Medical City Fort Worth medical staff physicians volunteering at the 2017 Cowtown Marathon helped save the life of 56-year-old Joel King, who suffered a heart attack while at work at the Will Rogers Memorial Center.
King, whose family business provides golf carts used for transportation around the grounds at Will Rogers, arrived at work about 6 a.m. to avoid the marathon’s traffic and crowds. But, he started to feel bad and recognized possible heart attack symptoms. He sought help from race medical volunteers, including Dr. Darrin D’Agostino and Dr. Jon Sivoravong, who diagnosed his heart attack.
“He told us he was having a weird pain in his chest that occasionally radiated to his right arm,” recalled Dr. D’Agostino, who serves as medical director for The Cowtown and is on the medical staff at Medical City Fort Worth and associate dean of the internal medicine department at UNT Health Science Center. “When asked about family history, he said his father had a heart attack at age 55.”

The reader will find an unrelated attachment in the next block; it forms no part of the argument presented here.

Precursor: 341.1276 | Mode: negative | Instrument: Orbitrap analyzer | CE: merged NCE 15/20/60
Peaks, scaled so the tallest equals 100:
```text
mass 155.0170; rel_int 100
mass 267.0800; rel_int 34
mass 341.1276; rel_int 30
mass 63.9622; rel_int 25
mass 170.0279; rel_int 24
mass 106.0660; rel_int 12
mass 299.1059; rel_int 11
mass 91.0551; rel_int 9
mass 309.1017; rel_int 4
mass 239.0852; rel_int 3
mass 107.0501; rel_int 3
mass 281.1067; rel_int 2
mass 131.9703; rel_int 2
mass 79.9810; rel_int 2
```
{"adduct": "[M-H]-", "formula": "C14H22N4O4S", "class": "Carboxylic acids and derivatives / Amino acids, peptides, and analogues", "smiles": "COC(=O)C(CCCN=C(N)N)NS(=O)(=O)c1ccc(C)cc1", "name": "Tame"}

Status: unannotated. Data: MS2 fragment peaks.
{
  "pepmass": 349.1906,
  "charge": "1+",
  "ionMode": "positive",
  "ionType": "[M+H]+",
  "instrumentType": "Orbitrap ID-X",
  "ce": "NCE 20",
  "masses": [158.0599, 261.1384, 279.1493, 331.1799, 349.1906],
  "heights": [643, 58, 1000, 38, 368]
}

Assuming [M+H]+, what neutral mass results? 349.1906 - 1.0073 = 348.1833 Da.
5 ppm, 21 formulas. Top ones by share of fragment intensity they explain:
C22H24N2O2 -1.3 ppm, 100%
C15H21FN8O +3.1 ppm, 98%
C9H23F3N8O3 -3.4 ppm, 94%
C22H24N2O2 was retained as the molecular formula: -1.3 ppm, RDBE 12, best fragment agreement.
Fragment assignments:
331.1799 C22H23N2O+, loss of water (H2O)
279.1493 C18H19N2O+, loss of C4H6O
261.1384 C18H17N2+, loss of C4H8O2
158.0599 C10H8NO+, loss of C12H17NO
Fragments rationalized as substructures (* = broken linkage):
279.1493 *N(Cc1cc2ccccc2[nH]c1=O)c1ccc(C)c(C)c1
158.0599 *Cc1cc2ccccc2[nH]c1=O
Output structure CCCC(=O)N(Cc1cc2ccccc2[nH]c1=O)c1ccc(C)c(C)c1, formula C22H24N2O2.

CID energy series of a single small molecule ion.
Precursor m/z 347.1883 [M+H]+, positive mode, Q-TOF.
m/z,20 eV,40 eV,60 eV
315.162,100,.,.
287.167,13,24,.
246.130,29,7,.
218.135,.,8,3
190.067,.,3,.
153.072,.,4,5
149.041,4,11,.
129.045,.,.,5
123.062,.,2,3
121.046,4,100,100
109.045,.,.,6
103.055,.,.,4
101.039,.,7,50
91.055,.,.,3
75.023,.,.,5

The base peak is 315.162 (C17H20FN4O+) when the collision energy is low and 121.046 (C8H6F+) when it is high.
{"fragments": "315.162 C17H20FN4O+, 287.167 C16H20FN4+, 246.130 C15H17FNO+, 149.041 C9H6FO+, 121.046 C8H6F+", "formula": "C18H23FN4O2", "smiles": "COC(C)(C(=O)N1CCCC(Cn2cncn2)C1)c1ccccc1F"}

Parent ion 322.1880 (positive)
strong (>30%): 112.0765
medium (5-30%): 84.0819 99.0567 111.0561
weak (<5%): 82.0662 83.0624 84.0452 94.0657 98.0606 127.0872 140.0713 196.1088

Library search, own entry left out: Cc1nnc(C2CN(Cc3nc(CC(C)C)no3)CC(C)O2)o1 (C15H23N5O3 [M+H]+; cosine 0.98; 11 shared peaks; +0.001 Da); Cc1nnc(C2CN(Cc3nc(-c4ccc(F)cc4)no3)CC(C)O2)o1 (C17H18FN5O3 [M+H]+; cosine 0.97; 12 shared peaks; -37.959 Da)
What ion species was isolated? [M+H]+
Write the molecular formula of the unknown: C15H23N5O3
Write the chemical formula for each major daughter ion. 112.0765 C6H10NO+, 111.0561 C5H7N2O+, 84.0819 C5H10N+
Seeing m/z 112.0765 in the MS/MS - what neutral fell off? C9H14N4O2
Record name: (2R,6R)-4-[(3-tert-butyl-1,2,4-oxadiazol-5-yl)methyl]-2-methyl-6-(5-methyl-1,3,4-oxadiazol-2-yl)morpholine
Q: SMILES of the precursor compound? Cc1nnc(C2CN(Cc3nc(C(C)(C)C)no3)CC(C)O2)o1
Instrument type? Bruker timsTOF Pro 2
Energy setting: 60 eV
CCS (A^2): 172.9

King’s decision to go for help and the quick action of the race medical team likely saved his life. He suffered from what is commonly called “the widow maker,” with 100 percent blockage of the most important artery in the front of the heart, the left anterior descending artery (LAD). Within about an hour, King was in the cath lab at Medical City Fort Worth, where interventional cardiologist Keith Vasenius placed two stents in his heart.
“I think if Mr. King had not come in, been seen and treated as early as he was, a delay in getting to the hospital would have led to a very bad outcome,” Dr. D’Agostino said. “These are patients who die suddenly.”